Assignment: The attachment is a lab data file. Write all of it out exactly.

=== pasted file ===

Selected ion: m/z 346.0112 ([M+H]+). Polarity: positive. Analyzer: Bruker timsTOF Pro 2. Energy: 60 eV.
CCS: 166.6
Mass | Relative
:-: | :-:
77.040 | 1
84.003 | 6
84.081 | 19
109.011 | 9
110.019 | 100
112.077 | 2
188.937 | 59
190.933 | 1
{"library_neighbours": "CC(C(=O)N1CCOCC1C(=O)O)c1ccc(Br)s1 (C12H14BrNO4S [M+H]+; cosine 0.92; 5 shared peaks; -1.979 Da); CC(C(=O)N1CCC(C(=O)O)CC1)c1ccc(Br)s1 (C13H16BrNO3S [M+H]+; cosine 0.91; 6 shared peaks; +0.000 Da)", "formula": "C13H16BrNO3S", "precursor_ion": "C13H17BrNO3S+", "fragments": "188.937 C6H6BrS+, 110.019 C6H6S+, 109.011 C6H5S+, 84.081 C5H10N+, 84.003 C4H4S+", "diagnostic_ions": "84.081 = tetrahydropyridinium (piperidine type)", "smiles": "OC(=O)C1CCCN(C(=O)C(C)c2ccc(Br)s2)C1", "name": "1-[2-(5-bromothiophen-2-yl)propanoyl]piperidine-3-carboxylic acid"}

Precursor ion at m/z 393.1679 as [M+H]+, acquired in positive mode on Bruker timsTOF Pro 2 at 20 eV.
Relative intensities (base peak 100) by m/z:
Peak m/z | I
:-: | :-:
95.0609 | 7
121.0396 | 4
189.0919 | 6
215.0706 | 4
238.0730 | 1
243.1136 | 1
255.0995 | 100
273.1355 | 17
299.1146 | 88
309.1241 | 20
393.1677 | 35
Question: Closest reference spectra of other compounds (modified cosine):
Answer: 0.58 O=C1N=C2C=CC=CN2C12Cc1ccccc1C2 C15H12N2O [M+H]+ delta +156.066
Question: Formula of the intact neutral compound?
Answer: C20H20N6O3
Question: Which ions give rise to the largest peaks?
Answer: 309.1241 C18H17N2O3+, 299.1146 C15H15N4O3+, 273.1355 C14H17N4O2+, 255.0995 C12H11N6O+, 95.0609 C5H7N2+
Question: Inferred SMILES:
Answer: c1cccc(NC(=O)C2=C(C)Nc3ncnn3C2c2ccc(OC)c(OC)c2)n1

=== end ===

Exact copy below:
Selected ion: m/z 346.0112 ([M+H]+). Polarity: positive. Analyzer: Bruker timsTOF Pro 2. Energy: 60 eV.
CCS: 166.6
Mass | Relative
:-: | :-:
77.040 | 1
84.003 | 6
84.081 | 19
109.011 | 9
110.019 | 100
112.077 | 2
188.937 | 59
190.933 | 1
{"library_neighbours": "CC(C(=O)N1CCOCC1C(=O)O)c1ccc(Br)s1 (C12H14BrNO4S [M+H]+; cosine 0.92; 5 shared peaks; -1.979 Da); CC(C(=O)N1CCC(C(=O)O)CC1)c1ccc(Br)s1 (C13H16BrNO3S [M+H]+; cosine 0.91; 6 shared peaks; +0.000 Da)", "formula": "C13H16BrNO3S", "precursor_ion": "C13H17BrNO3S+", "fragments": "188.937 C6H6BrS+, 110.019 C6H6S+, 109.011 C6H5S+, 84.081 C5H10N+, 84.003 C4H4S+", "diagnostic_ions": "84.081 = tetrahydropyridinium (piperidine type)", "smiles": "OC(=O)C1CCCN(C(=O)C(C)c2ccc(Br)s2)C1", "name": "1-[2-(5-bromothiophen-2-yl)propanoyl]piperidine-3-carboxylic acid"}

Precursor ion at m/z 393.1679 as [M+H]+, acquired in positive mode on Bruker timsTOF Pro 2 at 20 eV.
Relative intensities (base peak 100) by m/z:
Peak m/z | I
:-: | :-:
95.0609 | 7
121.0396 | 4
189.0919 | 6
215.0706 | 4
238.0730 | 1
243.1136 | 1
255.0995 | 100
273.1355 | 17
299.1146 | 88
309.1241 | 20
393.1677 | 35
Question: Closest reference spectra of other compounds (modified cosine):
Answer: 0.58 O=C1N=C2C=CC=CN2C12Cc1ccccc1C2 C15H12N2O [M+H]+ delta +156.066
Question: Formula of the intact neutral compound?
Answer: C20H20N6O3
Question: Which ions give rise to the largest peaks?
Answer: 309.1241 C18H17N2O3+, 299.1146 C15H15N4O3+, 273.1355 C14H17N4O2+, 255.0995 C12H11N6O+, 95.0609 C5H7N2+
Question: Inferred SMILES:
Answer: c1cccc(NC(=O)C2=C(C)Nc3ncnn3C2c2ccc(OC)c(OC)c2)n1